I think the point is everything is for the most part free on the internet. So far it seems the internet has been mostly for marketing and a few people have struck it rich in some slightly unusual way.

  • Dermitt

    Free is still a day late and dollar short which is fine. A good journalist considers what can be seen and most importantly what should be forseen. That pays off down the road. Abu Dhabi lost 89% on Citigroup which has not paid off and now what? We still have our ports to report.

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  • Murdoch is acting in exactly the same way that music executives did when their lucrative album and singles sales were disappearing into the digital ether.

    News happens, it is free. Reporting it is a discretionary act on the part of commercial media. Murdoch has more to fear from the stars of his media empire establishing their own blog, twitter and facebook reporting platform and going solo.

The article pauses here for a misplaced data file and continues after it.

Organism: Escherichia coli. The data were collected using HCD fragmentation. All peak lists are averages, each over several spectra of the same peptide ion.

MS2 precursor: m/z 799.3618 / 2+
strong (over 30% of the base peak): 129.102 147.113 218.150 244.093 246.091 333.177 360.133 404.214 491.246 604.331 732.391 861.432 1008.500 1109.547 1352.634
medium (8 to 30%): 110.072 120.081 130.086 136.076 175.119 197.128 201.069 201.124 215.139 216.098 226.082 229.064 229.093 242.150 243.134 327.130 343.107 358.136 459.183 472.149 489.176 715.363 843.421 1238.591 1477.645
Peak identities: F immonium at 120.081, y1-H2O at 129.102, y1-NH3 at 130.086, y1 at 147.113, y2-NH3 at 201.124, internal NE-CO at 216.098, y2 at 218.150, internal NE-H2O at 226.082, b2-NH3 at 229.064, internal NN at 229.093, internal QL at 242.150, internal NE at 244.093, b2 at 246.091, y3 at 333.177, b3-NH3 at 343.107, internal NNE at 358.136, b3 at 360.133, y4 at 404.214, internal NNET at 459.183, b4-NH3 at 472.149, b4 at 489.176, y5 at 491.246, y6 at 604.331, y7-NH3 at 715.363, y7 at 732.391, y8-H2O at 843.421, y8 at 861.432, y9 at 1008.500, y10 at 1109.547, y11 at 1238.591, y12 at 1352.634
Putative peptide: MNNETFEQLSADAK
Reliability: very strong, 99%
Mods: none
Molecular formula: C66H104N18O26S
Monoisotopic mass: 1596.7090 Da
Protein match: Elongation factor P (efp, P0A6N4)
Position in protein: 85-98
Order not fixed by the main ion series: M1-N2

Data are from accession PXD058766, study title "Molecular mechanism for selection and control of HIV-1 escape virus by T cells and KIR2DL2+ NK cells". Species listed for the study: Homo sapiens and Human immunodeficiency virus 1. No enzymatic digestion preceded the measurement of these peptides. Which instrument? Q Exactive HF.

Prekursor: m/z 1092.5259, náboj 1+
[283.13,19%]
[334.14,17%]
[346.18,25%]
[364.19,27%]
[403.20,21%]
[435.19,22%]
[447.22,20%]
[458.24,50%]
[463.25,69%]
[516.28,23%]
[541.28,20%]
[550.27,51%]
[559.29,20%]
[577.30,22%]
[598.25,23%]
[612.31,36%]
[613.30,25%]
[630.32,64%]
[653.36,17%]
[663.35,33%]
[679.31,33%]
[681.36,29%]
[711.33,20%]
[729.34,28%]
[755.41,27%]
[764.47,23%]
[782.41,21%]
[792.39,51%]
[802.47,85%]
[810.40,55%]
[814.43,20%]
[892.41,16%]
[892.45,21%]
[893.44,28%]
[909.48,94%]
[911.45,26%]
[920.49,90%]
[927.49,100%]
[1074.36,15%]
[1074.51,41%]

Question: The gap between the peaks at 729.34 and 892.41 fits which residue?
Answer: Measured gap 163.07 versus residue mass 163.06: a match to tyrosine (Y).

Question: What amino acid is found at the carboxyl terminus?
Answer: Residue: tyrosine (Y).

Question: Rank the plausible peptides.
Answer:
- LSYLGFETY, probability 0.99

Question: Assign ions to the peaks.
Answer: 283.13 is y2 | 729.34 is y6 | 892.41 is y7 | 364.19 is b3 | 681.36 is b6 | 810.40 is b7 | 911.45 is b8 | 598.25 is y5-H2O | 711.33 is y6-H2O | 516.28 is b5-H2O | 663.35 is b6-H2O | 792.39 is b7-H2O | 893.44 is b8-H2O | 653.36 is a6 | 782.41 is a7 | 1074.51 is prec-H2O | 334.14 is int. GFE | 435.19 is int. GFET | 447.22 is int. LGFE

It used to be that we had to buy an Album to hear a small number of good songs. Why is it necessary to gain access to a full newspaper or through a digital website paywall to find a good report?

    Newspapers are in trouble because they forgot to build a scalable, profitable online model for commerce on news that is free and going back to the old ways is the same as driving your car in a rear view mirror. Murdoch and any legacy media moguls need to get to grips with the reality of access to news which is no longer a monopoly empire.

  • Jeff,

    You are a visionary and for that you will survive where other newspapers and newsmen will fail. News is not dead it’s just evolving and changing.

    People like Murdoch are old stuffy men who try desperately to cling on to a dying concept. And because of him and other like him, they are trying to take down the very thing that might save them from extinction.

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  • It seems to me that most everything is free on the Internet. So far it seems that the Internet is primarily a marketing, and many people have the little something “extraordinary enriched.